ImageEvery actor has different techniques and desires. So figure out what you need to give each of them in order for them to be comfortable. If that doesn't work then just smack them.


As a rule we don't storyboard. Unless you have some sort of magical budget wherein you can actually see exact drawings of your sets before you get onto the stage to shoot, you're just not going to be able to use a storyboard very much. We do storyboard for big fight scenes sometimes. But then inevitably we have to do something like invert the entire storyboard because we have to shoot on the opposite side of the street or whatever.
Unless you have complete control of what your sets are going to look like, then you really can't use a storyboard because you can't even make a decent guess at how blocking with a bulky camera can even possibly logistically work until you get to set. And our sets are very — shall we say — dynamic? We never know what they're going to look like 'till we get there. Also, simple scenes where two people walk in and talk don't really need to be 'boarded or 'listed because you just shoot scenes like that — you don't really need to do anything terribly complex. And then there's another huge variable: one or more of your actors may (will) have a vastly better idea about where they'll physically be in a scene than whatever idea you might have had on paper. So for any or all of these reasons you'll just have to throw your shot list or storyboards out the window.

By and large we try to use the rule of "Shoot everybody talking. Shoot all the action. Shoot everything in the scene which anyone refers to (i.e. a gun on the floor, a body on the table). And make sure there's something to cut away to in case you want to alter the scene." Having your gaffer or grip or somebody on set who's also an editor is a great help because at the end of a scene when we ask "Does anybody have any notes?" they can pipe up with suggestions of a shot which may or may not be used but won't take any time at all to just make sure you get.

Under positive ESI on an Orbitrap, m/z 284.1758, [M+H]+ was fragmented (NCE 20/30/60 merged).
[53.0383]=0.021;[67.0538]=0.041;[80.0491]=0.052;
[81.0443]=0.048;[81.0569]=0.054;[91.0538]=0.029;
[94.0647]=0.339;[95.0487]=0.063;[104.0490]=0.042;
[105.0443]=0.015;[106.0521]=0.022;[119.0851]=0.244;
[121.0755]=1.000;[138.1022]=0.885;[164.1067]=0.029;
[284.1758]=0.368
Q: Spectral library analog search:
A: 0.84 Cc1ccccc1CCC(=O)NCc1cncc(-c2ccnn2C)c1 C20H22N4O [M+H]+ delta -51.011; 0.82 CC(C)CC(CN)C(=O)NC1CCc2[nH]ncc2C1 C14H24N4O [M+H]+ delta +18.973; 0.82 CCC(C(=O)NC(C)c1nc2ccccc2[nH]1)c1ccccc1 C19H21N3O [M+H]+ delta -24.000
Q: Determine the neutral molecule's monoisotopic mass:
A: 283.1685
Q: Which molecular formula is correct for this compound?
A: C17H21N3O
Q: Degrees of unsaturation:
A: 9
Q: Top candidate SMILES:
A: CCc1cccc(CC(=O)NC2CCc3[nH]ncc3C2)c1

There's a few exceptions to my "no-storyboarding/no-shotlist" rule, however. Horror, action, and love scenes all have to be thought out. These three kinds of scenes are very similar in that they have to tell a part of the story by using details. Horror and action are not my strongest points as a director. I'm better at making pretty paintings than the deliberate pacing of shots which build up tension in a horror or action scene. I'm getting better at the pacing of shots in a love scene as I've had more experience with them. Horror is very very specialized and difficult to do.
Storyboards are important in commercials. And for films with budgets so large that you know exactly what your sets will be like. But in our world they are mostly a waste of time.

Instead, use the following rules.

What's actually important

There are only two things that are important when shooting a movie

  • Schedule
  • Stills
  • Sound

Got that?
And you read the scheduling section of the Wiki first, right?
Shooting the movie isn't important. That's the fun part of what we do. But in order to sell the movie we absolutely must have good stills. Frequently the producers rep will tell us what they want for stills. Otherwise, we need all the actors in front of a blue screen with their guns or whatever. And then we need pictures of them in character doing the things their character does. Distributors will actually reject a picture that does not have several hundred high-resolution stills.